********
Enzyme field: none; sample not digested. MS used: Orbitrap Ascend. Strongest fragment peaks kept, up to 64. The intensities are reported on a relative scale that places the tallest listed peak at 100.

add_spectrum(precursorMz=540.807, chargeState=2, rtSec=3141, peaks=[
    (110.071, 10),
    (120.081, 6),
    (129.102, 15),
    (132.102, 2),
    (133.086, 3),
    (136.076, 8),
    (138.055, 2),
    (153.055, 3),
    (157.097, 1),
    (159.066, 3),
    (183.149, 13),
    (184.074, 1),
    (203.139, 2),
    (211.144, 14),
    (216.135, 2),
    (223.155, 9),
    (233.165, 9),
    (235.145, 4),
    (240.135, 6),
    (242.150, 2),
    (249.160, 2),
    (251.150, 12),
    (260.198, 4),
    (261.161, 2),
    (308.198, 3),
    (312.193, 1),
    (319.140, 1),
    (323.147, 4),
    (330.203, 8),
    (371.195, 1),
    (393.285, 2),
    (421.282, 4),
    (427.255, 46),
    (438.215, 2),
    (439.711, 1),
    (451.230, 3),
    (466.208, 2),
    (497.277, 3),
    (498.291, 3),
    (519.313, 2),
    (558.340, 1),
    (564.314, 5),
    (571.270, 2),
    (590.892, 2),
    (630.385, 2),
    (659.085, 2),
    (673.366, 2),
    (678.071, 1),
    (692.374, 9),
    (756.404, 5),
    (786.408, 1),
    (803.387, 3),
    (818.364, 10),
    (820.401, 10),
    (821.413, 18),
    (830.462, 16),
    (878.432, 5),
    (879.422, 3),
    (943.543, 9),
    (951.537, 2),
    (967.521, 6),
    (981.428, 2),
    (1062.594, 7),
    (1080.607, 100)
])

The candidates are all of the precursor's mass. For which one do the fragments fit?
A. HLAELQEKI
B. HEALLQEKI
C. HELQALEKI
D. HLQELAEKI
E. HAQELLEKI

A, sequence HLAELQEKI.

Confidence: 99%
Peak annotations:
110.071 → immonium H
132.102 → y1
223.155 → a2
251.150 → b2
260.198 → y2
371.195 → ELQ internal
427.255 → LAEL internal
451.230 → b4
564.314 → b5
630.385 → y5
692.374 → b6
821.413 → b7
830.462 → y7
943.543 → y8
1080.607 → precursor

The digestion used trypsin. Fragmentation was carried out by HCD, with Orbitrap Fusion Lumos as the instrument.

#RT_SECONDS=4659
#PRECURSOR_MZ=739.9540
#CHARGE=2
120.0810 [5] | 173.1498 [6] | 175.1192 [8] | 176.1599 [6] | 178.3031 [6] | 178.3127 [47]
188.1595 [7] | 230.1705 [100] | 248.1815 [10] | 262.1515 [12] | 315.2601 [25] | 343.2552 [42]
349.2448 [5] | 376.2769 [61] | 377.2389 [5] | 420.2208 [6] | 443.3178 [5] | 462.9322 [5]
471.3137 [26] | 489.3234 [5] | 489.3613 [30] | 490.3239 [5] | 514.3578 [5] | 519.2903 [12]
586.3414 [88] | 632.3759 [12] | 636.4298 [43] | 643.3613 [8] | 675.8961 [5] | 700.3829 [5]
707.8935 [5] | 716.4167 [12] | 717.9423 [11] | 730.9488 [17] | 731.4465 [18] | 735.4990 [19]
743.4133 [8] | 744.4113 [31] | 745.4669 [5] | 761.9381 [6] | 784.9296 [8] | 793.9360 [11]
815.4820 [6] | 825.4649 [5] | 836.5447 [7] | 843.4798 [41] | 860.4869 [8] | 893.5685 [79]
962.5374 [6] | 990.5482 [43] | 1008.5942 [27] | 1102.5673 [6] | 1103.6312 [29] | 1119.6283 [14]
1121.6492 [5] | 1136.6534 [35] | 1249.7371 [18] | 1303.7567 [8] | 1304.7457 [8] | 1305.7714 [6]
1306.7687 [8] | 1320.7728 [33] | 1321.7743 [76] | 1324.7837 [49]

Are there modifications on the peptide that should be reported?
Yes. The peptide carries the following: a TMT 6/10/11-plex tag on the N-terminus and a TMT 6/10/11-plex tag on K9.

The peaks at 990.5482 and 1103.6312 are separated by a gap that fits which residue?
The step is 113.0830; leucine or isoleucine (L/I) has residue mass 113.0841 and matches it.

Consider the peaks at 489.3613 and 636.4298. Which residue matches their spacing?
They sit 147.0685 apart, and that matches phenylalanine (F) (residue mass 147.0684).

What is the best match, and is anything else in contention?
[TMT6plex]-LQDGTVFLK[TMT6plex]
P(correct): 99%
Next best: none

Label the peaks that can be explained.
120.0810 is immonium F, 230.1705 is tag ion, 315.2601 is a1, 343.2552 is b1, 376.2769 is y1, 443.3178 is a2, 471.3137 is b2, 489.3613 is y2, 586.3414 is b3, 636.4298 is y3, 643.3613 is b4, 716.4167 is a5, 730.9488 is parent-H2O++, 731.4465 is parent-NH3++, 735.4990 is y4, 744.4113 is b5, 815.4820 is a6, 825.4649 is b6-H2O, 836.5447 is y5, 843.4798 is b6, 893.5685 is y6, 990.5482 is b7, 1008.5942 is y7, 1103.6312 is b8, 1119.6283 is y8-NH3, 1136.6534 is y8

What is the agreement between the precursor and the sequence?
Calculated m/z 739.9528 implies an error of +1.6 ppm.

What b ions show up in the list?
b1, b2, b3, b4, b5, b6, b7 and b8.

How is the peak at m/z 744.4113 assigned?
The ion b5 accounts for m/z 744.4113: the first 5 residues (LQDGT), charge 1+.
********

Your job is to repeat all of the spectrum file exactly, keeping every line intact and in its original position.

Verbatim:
Enzyme field: none; sample not digested. MS used: Orbitrap Ascend. Strongest fragment peaks kept, up to 64. The intensities are reported on a relative scale that places the tallest listed peak at 100.

add_spectrum(precursorMz=540.807, chargeState=2, rtSec=3141, peaks=[
    (110.071, 10),
    (120.081, 6),
    (129.102, 15),
    (132.102, 2),
    (133.086, 3),
    (136.076, 8),
    (138.055, 2),
    (153.055, 3),
    (157.097, 1),
    (159.066, 3),
    (183.149, 13),
    (184.074, 1),
    (203.139, 2),
    (211.144, 14),
    (216.135, 2),
    (223.155, 9),
    (233.165, 9),
    (235.145, 4),
    (240.135, 6),
    (242.150, 2),
    (249.160, 2),
    (251.150, 12),
    (260.198, 4),
    (261.161, 2),
    (308.198, 3),
    (312.193, 1),
    (319.140, 1),
    (323.147, 4),
    (330.203, 8),
    (371.195, 1),
    (393.285, 2),
    (421.282, 4),
    (427.255, 46),
    (438.215, 2),
    (439.711, 1),
    (451.230, 3),
    (466.208, 2),
    (497.277, 3),
    (498.291, 3),
    (519.313, 2),
    (558.340, 1),
    (564.314, 5),
    (571.270, 2),
    (590.892, 2),
    (630.385, 2),
    (659.085, 2),
    (673.366, 2),
    (678.071, 1),
    (692.374, 9),
    (756.404, 5),
    (786.408, 1),
    (803.387, 3),
    (818.364, 10),
    (820.401, 10),
    (821.413, 18),
    (830.462, 16),
    (878.432, 5),
    (879.422, 3),
    (943.543, 9),
    (951.537, 2),
    (967.521, 6),
    (981.428, 2),
    (1062.594, 7),
    (1080.607, 100)
])

The candidates are all of the precursor's mass. For which one do the fragments fit?
A. HLAELQEKI
B. HEALLQEKI
C. HELQALEKI
D. HLQELAEKI
E. HAQELLEKI

A, sequence HLAELQEKI.

Confidence: 99%
Peak annotations:
110.071 → immonium H
132.102 → y1
223.155 → a2
251.150 → b2
260.198 → y2
371.195 → ELQ internal
427.255 → LAEL internal
451.230 → b4
564.314 → b5
630.385 → y5
692.374 → b6
821.413 → b7
830.462 → y7
943.543 → y8
1080.607 → precursor

The digestion used trypsin. Fragmentation was carried out by HCD, with Orbitrap Fusion Lumos as the instrument.

#RT_SECONDS=4659
#PRECURSOR_MZ=739.9540
#CHARGE=2
120.0810 [5] | 173.1498 [6] | 175.1192 [8] | 176.1599 [6] | 178.3031 [6] | 178.3127 [47]
188.1595 [7] | 230.1705 [100] | 248.1815 [10] | 262.1515 [12] | 315.2601 [25] | 343.2552 [42]
349.2448 [5] | 376.2769 [61] | 377.2389 [5] | 420.2208 [6] | 443.3178 [5] | 462.9322 [5]
471.3137 [26] | 489.3234 [5] | 489.3613 [30] | 490.3239 [5] | 514.3578 [5] | 519.2903 [12]
586.3414 [88] | 632.3759 [12] | 636.4298 [43] | 643.3613 [8] | 675.8961 [5] | 700.3829 [5]
707.8935 [5] | 716.4167 [12] | 717.9423 [11] | 730.9488 [17] | 731.4465 [18] | 735.4990 [19]
743.4133 [8] | 744.4113 [31] | 745.4669 [5] | 761.9381 [6] | 784.9296 [8] | 793.9360 [11]
815.4820 [6] | 825.4649 [5] | 836.5447 [7] | 843.4798 [41] | 860.4869 [8] | 893.5685 [79]
962.5374 [6] | 990.5482 [43] | 1008.5942 [27] | 1102.5673 [6] | 1103.6312 [29] | 1119.6283 [14]
1121.6492 [5] | 1136.6534 [35] | 1249.7371 [18] | 1303.7567 [8] | 1304.7457 [8] | 1305.7714 [6]
1306.7687 [8] | 1320.7728 [33] | 1321.7743 [76] | 1324.7837 [49]

Are there modifications on the peptide that should be reported?
Yes. The peptide carries the following: a TMT 6/10/11-plex tag on the N-terminus and a TMT 6/10/11-plex tag on K9.

The peaks at 990.5482 and 1103.6312 are separated by a gap that fits which residue?
The step is 113.0830; leucine or isoleucine (L/I) has residue mass 113.0841 and matches it.

Consider the peaks at 489.3613 and 636.4298. Which residue matches their spacing?
They sit 147.0685 apart, and that matches phenylalanine (F) (residue mass 147.0684).

What is the best match, and is anything else in contention?
[TMT6plex]-LQDGTVFLK[TMT6plex]
P(correct): 99%
Next best: none

Label the peaks that can be explained.
120.0810 is immonium F, 230.1705 is tag ion, 315.2601 is a1, 343.2552 is b1, 376.2769 is y1, 443.3178 is a2, 471.3137 is b2, 489.3613 is y2, 586.3414 is b3, 636.4298 is y3, 643.3613 is b4, 716.4167 is a5, 730.9488 is parent-H2O++, 731.4465 is parent-NH3++, 735.4990 is y4, 744.4113 is b5, 815.4820 is a6, 825.4649 is b6-H2O, 836.5447 is y5, 843.4798 is b6, 893.5685 is y6, 990.5482 is b7, 1008.5942 is y7, 1103.6312 is b8, 1119.6283 is y8-NH3, 1136.6534 is y8

What is the agreement between the precursor and the sequence?
Calculated m/z 739.9528 implies an error of +1.6 ppm.

What b ions show up in the list?
b1, b2, b3, b4, b5, b6, b7 and b8.

How is the peak at m/z 744.4113 assigned?
The ion b5 accounts for m/z 744.4113: the first 5 residues (LQDGT), charge 1+.